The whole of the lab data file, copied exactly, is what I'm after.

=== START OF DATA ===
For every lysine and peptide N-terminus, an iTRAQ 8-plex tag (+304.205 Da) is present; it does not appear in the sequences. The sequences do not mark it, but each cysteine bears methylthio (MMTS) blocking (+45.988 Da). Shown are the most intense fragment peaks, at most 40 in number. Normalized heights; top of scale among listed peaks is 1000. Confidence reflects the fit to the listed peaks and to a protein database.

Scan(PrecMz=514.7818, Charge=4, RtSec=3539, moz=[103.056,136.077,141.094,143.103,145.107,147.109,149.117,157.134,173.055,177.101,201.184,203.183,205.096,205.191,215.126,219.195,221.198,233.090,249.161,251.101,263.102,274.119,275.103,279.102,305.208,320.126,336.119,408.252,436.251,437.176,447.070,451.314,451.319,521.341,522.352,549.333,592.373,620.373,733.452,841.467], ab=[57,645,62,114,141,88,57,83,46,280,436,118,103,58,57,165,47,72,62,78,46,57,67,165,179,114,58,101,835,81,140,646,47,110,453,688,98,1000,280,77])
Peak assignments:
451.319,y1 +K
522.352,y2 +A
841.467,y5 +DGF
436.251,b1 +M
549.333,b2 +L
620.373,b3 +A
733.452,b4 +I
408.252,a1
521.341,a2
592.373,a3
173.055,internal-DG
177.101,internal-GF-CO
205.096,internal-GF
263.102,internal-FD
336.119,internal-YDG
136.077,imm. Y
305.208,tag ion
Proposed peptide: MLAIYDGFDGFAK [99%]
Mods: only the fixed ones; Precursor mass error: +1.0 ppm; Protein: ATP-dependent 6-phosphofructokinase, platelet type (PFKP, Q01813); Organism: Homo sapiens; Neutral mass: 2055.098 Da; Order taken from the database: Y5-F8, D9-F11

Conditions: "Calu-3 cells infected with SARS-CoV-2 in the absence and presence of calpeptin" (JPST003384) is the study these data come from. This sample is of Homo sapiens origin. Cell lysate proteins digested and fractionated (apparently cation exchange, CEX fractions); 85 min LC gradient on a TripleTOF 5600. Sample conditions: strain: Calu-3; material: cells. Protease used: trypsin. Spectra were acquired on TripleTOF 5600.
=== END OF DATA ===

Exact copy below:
For every lysine and peptide N-terminus, an iTRAQ 8-plex tag (+304.205 Da) is present; it does not appear in the sequences. The sequences do not mark it, but each cysteine bears methylthio (MMTS) blocking (+45.988 Da). Shown are the most intense fragment peaks, at most 40 in number. Normalized heights; top of scale among listed peaks is 1000. Confidence reflects the fit to the listed peaks and to a protein database.

Scan(PrecMz=514.7818, Charge=4, RtSec=3539, moz=[103.056,136.077,141.094,143.103,145.107,147.109,149.117,157.134,173.055,177.101,201.184,203.183,205.096,205.191,215.126,219.195,221.198,233.090,249.161,251.101,263.102,274.119,275.103,279.102,305.208,320.126,336.119,408.252,436.251,437.176,447.070,451.314,451.319,521.341,522.352,549.333,592.373,620.373,733.452,841.467], ab=[57,645,62,114,141,88,57,83,46,280,436,118,103,58,57,165,47,72,62,78,46,57,67,165,179,114,58,101,835,81,140,646,47,110,453,688,98,1000,280,77])
Peak assignments:
451.319,y1 +K
522.352,y2 +A
841.467,y5 +DGF
436.251,b1 +M
549.333,b2 +L
620.373,b3 +A
733.452,b4 +I
408.252,a1
521.341,a2
592.373,a3
173.055,internal-DG
177.101,internal-GF-CO
205.096,internal-GF
263.102,internal-FD
336.119,internal-YDG
136.077,imm. Y
305.208,tag ion
Proposed peptide: MLAIYDGFDGFAK [99%]
Mods: only the fixed ones; Precursor mass error: +1.0 ppm; Protein: ATP-dependent 6-phosphofructokinase, platelet type (PFKP, Q01813); Organism: Homo sapiens; Neutral mass: 2055.098 Da; Order taken from the database: Y5-F8, D9-F11

Conditions: "Calu-3 cells infected with SARS-CoV-2 in the absence and presence of calpeptin" (JPST003384) is the study these data come from. This sample is of Homo sapiens origin. Cell lysate proteins digested and fractionated (apparently cation exchange, CEX fractions); 85 min LC gradient on a TripleTOF 5600. Sample conditions: strain: Calu-3; material: cells. Protease used: trypsin. Spectra were acquired on TripleTOF 5600.